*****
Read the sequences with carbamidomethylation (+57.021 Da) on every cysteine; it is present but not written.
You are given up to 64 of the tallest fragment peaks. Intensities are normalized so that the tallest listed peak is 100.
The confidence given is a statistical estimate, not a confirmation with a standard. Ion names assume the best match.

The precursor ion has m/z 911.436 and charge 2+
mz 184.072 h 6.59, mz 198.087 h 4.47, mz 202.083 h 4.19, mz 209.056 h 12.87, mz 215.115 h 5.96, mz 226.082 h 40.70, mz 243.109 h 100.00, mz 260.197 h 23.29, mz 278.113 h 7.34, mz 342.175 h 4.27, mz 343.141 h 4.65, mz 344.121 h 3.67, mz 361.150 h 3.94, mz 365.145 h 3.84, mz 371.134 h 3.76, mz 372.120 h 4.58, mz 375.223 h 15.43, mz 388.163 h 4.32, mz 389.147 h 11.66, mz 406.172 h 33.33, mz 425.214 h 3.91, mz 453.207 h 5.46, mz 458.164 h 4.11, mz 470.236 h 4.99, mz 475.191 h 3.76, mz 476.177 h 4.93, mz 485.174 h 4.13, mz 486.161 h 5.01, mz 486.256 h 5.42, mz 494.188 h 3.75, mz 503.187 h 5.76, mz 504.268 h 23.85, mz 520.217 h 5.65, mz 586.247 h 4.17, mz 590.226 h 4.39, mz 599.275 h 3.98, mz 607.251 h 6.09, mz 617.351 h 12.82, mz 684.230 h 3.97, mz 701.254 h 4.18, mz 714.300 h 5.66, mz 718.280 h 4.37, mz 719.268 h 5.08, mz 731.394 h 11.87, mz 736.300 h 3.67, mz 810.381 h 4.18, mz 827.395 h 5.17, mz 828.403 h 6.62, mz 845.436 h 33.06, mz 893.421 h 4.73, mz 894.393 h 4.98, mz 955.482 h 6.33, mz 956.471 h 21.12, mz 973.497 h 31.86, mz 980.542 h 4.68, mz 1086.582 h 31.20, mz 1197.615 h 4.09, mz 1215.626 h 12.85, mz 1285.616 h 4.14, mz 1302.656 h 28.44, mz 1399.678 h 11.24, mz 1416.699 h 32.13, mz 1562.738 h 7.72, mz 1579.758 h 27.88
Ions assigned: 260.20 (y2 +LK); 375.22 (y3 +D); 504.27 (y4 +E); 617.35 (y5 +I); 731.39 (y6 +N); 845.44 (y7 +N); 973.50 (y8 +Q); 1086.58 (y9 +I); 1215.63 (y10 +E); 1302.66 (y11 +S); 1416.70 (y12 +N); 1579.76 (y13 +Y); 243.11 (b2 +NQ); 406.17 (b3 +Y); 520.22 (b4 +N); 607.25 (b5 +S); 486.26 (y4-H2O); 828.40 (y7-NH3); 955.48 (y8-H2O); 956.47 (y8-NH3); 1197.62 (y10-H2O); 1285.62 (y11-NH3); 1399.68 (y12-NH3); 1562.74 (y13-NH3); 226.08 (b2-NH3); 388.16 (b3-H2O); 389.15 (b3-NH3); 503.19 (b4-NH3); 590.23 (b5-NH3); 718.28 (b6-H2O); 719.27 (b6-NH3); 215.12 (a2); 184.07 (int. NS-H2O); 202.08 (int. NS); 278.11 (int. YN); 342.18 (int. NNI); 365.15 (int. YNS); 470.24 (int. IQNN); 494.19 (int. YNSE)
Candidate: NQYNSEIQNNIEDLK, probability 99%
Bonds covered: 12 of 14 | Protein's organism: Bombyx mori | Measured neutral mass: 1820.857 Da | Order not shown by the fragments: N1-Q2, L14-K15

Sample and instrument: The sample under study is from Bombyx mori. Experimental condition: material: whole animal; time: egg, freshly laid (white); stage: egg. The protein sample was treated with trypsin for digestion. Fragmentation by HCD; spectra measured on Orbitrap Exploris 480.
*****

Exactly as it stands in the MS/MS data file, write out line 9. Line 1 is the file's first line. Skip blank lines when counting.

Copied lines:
Sample and instrument: The sample under study is from Bombyx mori. Experimental condition: material: whole animal; time: egg, freshly laid (white); stage: egg. The protein sample was treated with trypsin for digestion. Fragmentation by HCD; spectra measured on Orbitrap Exploris 480.